Venues are a huge problem in Singapore. A lot of old punk venues have closed down because of rental issues and problems with cops. But recently, new punk spaces are coming back around the cheaper parts of Singapore. Friends in bands who played in that venue came to our first party at [local art gallery] soft/WALL/studs, and told us about it. We are very respectful of the Singapore metal scene’s ability to remain authentic and locally-focused. Due to the music’s uncompromisingly grating nature, the scene curates itself. Casuals do not last long. These are all characters that we want to emulate at Horizon99.
Industrial and heavy metal also seemed to seep into the sets you both played. Do you feel like those genres are increasingly cross-pollinating with techno?
There’s always been a strong connection between industrial metal and techno. Like Godflesh, Swans, even Einstürzende Neubauten or Nitzer Ebb—they were metal bands using electronic equipment in their music. When you bring the term “techno” up, it’s always a 4/4 sound. But the definition of what techno is basically “music of the future.” Any music that uses technology to queer up whatever binary is in place within what it’s doing is “techno” in that sense.
As one of the most futuristic cities in the world, what kind of role do you think technology plays in Singapore’s cultural identity?
We talk about technology not as computers or whatever, but more as an attitude towards change. Technology is change. As a trade hub since before colonial times, Singapore’s connection to the world has always been global. We were never bogged down by the weight of history, and are able to freely express this very global, non-aligned, outward-looking attitude. People always say Singapore has a confused cultural identity because of its constantly shifting character, but isn’t that a kind of identity in itself? And that constantly shifting character has strong ties to technology.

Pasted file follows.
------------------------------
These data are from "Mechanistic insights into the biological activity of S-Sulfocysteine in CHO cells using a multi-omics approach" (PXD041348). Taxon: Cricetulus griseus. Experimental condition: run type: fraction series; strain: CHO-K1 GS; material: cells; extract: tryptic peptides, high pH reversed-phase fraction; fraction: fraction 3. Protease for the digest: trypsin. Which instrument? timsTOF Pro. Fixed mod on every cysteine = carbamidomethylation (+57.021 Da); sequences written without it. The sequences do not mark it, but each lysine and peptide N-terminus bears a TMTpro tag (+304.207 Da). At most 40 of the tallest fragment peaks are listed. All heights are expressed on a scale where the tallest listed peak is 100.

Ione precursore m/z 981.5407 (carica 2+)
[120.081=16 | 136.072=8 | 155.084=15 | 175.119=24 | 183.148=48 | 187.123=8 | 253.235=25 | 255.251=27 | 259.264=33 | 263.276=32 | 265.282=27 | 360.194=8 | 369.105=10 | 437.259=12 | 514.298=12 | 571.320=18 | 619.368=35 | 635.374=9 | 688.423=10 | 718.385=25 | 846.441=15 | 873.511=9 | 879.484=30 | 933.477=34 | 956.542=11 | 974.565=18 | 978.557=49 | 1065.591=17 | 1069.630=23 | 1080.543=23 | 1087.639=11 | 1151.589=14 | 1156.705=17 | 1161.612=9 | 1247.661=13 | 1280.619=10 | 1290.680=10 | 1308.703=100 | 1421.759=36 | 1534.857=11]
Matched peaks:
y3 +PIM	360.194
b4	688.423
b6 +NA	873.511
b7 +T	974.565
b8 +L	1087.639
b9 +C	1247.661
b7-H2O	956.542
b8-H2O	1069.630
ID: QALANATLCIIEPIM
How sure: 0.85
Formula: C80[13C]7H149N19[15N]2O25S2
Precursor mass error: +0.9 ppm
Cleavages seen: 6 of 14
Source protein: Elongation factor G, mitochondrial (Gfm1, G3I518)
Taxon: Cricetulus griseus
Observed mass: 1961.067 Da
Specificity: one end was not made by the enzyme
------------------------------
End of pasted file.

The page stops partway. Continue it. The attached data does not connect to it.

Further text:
Maybe that’s why we, as Singaporeans, find so much comfort in techno as a definition: techno is meant to break out of geographical, nation-state level. When you read what Jeff Mills says, techno has always meant to be global and faceless. It could be adopted by anybody. It doesn’t have the weight of history to it either. So in a way, we don’t really have to represent anything. We don’t have to be afraid that we don’t have something to box ourselves in.
“Saturday, 2AM, Geylang” Mix Tracklist:
Night Dives - Crib Points
Wa?ste & Ptwiggs - Moth
Kelvin T - Cry from Hell
Gem Tree - Drak Web
rEmPiT g0dDe$$ - LORD MACHINE
EVIL GRIMACE x VON BIKRÄV - R.A.G.E
ILLNURSE - Ein Zwei Polizei (ILLNURSE Live Edit)
Sammi Cheng (鄭秀文) - Mei Fei Se Wu (眉飛色舞)
nitro - consensus reality
DJ Caesar - Bass Planet
Laek1yo - Win Oreddy (KMaster Extended)
Balasa - Brishti
网恋C11 (Wanglian-C11) - ltherael Tributeband v10000
xexexe/halfpet - Air for One
Wa?ste - Last Forever
George Chua - 独孤九剑 (Nine Sword Techniques of Dugu)
Horizon99's next party goes down February 17. If you happen to be in Singapore it's probably worth dropping everything else you're doing to go.
Michelle Lhooq is a journalist in LA covering weed, music, and sex. Follow her on Twitter.
This article originally appeared on Noisey US.